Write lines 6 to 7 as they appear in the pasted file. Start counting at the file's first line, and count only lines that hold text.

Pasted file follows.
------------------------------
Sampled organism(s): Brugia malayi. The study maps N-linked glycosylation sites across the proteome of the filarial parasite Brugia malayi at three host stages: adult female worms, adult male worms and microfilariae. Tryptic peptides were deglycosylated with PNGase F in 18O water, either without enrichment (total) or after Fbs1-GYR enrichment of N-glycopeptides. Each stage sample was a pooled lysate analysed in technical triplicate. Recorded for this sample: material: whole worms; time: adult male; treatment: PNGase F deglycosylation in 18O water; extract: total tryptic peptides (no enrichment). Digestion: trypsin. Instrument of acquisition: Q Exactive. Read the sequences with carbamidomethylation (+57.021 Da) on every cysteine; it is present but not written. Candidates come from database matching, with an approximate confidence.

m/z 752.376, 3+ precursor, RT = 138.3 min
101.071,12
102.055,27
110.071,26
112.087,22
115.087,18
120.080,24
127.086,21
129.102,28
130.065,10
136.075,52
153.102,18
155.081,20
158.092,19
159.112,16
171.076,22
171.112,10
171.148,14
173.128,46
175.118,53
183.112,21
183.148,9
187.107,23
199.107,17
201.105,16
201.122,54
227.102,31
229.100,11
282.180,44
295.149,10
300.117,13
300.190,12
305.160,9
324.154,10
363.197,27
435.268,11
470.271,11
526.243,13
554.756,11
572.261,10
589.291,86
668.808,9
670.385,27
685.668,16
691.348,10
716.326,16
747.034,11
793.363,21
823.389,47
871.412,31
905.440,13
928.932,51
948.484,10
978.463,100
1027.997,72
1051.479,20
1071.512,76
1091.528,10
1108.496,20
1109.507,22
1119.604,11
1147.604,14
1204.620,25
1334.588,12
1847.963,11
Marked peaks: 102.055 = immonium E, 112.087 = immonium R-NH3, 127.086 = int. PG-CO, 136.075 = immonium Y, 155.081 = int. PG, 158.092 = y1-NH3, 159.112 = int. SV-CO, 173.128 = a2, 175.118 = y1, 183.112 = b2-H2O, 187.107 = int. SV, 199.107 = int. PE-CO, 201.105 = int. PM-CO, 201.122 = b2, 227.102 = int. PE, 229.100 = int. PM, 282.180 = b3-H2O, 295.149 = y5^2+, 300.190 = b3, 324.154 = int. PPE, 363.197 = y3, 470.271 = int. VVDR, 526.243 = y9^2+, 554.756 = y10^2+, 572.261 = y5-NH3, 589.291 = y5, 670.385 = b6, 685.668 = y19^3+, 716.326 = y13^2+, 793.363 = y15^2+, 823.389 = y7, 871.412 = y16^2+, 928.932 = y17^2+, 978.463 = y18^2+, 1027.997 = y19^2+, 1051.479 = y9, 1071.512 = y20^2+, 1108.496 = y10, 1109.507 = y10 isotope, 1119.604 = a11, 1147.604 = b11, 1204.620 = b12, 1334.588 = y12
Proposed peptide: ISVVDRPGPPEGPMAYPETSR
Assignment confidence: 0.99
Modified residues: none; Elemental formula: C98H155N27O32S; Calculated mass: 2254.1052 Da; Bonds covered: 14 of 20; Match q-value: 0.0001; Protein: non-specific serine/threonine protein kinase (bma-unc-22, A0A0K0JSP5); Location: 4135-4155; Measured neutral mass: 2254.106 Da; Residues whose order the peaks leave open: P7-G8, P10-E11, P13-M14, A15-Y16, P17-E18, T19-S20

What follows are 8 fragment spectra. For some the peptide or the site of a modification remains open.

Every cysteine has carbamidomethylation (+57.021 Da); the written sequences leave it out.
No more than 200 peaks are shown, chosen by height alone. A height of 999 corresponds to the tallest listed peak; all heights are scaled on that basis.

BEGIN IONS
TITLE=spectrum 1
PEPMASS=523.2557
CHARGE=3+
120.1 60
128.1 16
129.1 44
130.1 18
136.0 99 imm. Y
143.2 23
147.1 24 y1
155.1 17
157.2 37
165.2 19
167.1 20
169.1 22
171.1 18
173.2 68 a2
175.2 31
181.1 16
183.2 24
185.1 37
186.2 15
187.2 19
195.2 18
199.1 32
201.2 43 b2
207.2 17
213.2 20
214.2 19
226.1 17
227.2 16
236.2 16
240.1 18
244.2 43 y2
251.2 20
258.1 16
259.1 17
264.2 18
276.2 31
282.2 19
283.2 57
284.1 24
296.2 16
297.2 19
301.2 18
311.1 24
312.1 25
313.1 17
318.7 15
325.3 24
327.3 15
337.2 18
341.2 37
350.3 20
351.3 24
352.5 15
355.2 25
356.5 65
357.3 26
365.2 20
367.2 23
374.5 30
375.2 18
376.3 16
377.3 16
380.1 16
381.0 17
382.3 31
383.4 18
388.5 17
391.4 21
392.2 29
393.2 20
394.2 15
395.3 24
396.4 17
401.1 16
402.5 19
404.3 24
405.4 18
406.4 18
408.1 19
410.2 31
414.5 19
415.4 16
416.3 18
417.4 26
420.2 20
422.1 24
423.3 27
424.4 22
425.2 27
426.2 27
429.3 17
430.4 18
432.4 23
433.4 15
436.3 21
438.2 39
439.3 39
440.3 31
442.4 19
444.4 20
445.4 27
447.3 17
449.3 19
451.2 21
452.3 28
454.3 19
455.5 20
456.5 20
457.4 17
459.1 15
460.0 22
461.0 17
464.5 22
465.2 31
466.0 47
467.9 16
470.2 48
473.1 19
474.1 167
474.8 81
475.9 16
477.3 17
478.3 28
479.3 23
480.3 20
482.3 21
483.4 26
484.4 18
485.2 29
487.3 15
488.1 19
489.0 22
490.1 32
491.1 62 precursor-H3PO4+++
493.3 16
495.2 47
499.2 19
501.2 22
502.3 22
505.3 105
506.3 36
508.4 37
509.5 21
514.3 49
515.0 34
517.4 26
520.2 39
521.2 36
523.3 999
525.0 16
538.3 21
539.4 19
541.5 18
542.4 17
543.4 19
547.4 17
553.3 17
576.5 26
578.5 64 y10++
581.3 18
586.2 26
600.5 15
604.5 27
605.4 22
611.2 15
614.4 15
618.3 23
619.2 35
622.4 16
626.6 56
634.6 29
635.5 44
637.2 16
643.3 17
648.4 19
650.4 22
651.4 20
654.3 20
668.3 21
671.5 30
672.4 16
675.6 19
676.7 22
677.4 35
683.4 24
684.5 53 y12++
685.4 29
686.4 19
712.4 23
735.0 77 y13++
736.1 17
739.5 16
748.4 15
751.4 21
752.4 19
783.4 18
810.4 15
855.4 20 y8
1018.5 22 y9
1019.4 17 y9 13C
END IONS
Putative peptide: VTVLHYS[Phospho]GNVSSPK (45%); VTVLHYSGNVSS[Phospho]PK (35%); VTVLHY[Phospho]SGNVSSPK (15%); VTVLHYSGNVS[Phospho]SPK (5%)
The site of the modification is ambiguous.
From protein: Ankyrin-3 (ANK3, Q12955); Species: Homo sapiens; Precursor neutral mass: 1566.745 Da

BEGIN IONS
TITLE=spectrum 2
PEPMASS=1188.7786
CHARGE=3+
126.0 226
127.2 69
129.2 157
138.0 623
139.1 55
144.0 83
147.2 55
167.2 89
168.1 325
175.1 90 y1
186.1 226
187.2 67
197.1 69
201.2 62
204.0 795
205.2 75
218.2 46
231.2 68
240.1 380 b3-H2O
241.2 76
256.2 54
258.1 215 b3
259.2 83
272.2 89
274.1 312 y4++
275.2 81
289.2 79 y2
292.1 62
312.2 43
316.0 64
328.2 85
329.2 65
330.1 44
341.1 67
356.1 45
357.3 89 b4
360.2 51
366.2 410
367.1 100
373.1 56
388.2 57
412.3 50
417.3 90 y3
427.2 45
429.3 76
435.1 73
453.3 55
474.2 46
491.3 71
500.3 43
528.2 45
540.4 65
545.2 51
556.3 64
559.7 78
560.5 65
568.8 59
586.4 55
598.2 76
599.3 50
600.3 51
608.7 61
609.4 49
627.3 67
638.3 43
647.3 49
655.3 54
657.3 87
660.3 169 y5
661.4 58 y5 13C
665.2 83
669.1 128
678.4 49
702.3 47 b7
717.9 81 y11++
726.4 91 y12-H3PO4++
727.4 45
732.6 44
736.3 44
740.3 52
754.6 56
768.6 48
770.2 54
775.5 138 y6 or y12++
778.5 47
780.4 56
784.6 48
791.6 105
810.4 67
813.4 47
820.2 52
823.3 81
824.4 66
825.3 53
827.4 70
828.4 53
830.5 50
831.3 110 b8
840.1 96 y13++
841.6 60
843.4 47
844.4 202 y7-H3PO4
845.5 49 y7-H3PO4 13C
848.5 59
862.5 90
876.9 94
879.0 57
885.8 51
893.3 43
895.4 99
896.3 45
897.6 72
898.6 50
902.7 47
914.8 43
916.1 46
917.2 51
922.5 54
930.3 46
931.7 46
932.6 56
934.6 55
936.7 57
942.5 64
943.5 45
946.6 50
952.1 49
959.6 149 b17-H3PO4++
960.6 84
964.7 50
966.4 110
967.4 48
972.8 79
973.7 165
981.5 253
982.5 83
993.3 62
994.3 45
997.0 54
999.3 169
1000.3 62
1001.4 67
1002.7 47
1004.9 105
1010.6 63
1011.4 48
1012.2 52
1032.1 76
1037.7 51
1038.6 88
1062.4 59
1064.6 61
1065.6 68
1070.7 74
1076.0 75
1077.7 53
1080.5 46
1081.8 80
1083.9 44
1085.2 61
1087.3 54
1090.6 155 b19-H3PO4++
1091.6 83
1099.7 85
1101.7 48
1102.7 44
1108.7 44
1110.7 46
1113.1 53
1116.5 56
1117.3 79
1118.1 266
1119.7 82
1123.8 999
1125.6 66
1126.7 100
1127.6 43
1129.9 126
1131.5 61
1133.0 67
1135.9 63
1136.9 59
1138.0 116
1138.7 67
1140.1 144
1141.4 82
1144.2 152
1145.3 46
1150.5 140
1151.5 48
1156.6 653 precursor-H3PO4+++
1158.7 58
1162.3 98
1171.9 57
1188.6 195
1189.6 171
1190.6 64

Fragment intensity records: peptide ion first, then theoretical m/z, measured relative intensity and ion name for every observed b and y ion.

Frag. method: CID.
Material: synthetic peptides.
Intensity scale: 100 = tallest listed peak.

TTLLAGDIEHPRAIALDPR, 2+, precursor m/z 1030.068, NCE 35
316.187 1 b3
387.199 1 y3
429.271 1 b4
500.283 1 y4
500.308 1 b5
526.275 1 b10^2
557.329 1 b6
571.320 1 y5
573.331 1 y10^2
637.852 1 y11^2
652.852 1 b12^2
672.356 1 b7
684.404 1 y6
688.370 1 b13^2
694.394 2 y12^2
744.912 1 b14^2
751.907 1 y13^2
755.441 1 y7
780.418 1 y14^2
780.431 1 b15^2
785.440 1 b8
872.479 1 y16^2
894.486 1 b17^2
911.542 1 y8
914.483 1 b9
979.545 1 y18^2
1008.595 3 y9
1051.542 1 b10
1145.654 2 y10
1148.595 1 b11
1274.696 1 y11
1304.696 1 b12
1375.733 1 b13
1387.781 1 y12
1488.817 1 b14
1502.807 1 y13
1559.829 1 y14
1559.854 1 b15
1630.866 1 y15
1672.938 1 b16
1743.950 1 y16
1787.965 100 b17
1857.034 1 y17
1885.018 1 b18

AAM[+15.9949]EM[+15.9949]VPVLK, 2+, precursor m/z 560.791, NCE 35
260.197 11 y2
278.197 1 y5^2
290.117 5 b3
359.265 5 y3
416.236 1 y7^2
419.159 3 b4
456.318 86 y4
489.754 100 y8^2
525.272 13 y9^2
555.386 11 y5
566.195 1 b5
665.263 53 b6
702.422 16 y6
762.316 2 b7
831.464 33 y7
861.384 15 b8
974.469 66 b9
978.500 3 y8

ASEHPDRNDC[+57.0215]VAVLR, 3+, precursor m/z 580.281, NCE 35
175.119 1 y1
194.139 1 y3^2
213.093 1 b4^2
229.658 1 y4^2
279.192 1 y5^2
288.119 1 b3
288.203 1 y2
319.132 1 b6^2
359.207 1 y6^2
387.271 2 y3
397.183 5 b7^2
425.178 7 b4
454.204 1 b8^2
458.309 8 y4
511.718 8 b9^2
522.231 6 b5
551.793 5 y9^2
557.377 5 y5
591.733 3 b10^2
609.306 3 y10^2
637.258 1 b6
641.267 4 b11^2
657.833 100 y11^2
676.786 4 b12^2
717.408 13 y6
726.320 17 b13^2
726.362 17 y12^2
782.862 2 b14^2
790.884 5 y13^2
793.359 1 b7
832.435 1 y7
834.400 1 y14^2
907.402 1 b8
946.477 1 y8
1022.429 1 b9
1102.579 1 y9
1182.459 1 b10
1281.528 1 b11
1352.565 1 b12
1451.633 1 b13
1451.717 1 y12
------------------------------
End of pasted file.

112.087,22
115.087,18